Every bit as terrifying as The Silence of the Lambs, and as moving as Sophie’s Choice, Room is a beautiful, terrifying, touching, gripping film with powerhouse performances and a knot tight poetic script. Room will keep viewers delving into complex questions and ideas for days after viewing. Based on a best-selling novel by the same name, the story has a compelling surface, a woman is kidnapped at the age of 17 and is trapped in a closet sized room for years. Over that time she is abused sexually, mentally and lives in a neglected state. A few years into her terror, she realizes that she is pregnant and the revelation gives her new hope for life.
We meet the mother, Ma (Brie Larson) and son, Jack (Jacob Tremblay) when he is five years old. He loves his space and although he has access to a television, he has no other contact with the outside world. Room is his world and he feels no neglect or longing for anything besides being with Ma. Ma creates a plan for them to escape that involves a harrowing experience for the audience. We watch Jack play dead knowing that by doing so he is putting his life in jeopardy. As seen in the trailer, they do escape and their re-assimilation to life outside of Room is just as thrilling, sad and bittersweet as their life in Room.
I have rarely witnessed a performance as layered, intense at peek times and nuanced at unexpected times as that of Brie Larson as Ma/Joy. Audience members are given a deep dive into her world and she doesn’t hold anything back. The horror of losing your youth, your college years and your health for reasons beyond your control is nothing short of tragic and the death of spirit and stunted growth of corners of her soul is visible. The depth of Ma’s character is intensified because she never gives in to her loss and longing, she stays kind, patient and nurturing to Jack.
It’s rare to find a child lead who can hold up next to a smoldering talent like Larson’s. Jacob Tremblay not only holds his own with Larson, but he feeds off of her. Their chemistry is enviable and impacts the intensity of their love, fear, confusion and anger.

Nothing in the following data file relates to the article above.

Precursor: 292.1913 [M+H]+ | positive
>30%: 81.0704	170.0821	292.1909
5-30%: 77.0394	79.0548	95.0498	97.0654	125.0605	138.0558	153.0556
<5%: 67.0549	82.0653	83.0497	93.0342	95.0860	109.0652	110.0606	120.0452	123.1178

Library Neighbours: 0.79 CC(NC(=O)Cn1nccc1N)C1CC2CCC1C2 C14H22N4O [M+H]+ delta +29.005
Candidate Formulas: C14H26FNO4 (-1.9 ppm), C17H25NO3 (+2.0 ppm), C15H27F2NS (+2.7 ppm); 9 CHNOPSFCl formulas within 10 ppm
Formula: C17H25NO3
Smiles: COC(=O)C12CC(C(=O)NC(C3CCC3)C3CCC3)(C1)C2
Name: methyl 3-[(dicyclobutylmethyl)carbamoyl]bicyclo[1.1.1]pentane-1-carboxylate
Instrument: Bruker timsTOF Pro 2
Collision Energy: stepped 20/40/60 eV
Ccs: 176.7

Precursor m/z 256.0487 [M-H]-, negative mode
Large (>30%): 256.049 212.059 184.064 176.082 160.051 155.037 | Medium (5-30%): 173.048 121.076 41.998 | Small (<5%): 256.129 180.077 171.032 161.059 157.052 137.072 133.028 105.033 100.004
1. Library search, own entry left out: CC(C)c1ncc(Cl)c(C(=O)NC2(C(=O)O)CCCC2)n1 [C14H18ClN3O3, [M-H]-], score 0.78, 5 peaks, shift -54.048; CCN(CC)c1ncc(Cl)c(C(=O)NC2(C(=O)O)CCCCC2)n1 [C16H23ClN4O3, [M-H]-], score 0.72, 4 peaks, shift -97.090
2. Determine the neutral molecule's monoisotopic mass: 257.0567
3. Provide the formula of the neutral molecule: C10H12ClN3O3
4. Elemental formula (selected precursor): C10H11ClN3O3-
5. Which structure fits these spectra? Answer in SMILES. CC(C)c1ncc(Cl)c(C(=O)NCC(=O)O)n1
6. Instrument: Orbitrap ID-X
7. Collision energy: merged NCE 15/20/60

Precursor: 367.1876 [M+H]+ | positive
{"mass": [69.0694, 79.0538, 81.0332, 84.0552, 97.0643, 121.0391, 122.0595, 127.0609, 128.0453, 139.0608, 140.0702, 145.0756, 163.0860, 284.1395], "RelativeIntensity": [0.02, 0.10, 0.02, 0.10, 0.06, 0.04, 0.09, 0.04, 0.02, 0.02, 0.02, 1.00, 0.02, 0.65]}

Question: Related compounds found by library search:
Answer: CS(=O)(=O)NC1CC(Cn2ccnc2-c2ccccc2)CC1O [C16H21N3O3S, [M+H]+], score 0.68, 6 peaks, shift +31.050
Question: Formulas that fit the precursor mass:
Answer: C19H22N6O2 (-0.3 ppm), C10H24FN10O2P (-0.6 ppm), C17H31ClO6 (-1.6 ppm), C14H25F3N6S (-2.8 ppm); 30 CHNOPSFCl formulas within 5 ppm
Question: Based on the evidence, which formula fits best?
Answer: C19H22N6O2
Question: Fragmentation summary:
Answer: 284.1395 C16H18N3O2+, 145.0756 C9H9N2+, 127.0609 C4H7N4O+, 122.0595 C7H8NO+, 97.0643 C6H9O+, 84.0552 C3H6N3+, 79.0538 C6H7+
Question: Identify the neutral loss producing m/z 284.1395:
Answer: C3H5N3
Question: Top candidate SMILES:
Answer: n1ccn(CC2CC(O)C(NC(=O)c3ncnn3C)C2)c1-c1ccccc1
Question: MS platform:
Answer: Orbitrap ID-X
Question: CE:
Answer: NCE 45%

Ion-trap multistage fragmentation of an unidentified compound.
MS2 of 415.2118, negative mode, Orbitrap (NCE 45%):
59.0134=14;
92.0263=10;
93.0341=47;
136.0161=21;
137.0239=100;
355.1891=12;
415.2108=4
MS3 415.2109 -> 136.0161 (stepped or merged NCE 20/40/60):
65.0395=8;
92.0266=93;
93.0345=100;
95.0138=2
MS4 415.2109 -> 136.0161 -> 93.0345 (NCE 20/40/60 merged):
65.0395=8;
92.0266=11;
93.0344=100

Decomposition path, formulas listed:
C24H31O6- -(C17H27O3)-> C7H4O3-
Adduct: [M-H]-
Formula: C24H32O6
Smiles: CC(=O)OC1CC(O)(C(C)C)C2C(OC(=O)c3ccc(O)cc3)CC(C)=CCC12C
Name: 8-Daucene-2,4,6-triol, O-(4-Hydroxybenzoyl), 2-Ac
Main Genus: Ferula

The entire supporting cast is phenomenal. Joan Allen has some of the most memorable scenes in the film playing Nancy, Jack’s grandmother, Joy’s mother. Her comfort on the screen and in her character sets the tempo for the second half of the film. Equally as moving, and unforgivably cold is William H. Macy‘s portrayal of Jack’s grandpa, Joy’s father. The reaction of his daughter’s and grandson’s return is heart breaking but unfortunately very realistic and becomes one of the main topics that viewers will likely have rattle through their minds long after they have left the theater.
The visuals of the film themselves are not its strong suit. One can’t help but wonder if a more crisp print would have lifted the film to the state of perfection. That said the grainy quality of the film does fit into the dirty and dreadful situation that our characters find themselves in throughout most of the piece.
For viewers who enjoy a compelling and challenging story, who can handle an intense level of tension and who appreciate in depth character studies, this film is an absolute must. This is a career breakthrough moment for Brie Larson and is likely to be remembered at the time of Academy Award Nominations.
My rating: 4.5 of 5 stars
Director: Lenny Abrahamson
Writer: Emma Donoghue
Starring: Brie Larson, Jacob Tremblay, Joan Allen, William H. Macy
Runtime: 118 minutes
Release date: November 13, 2015 (in Houston)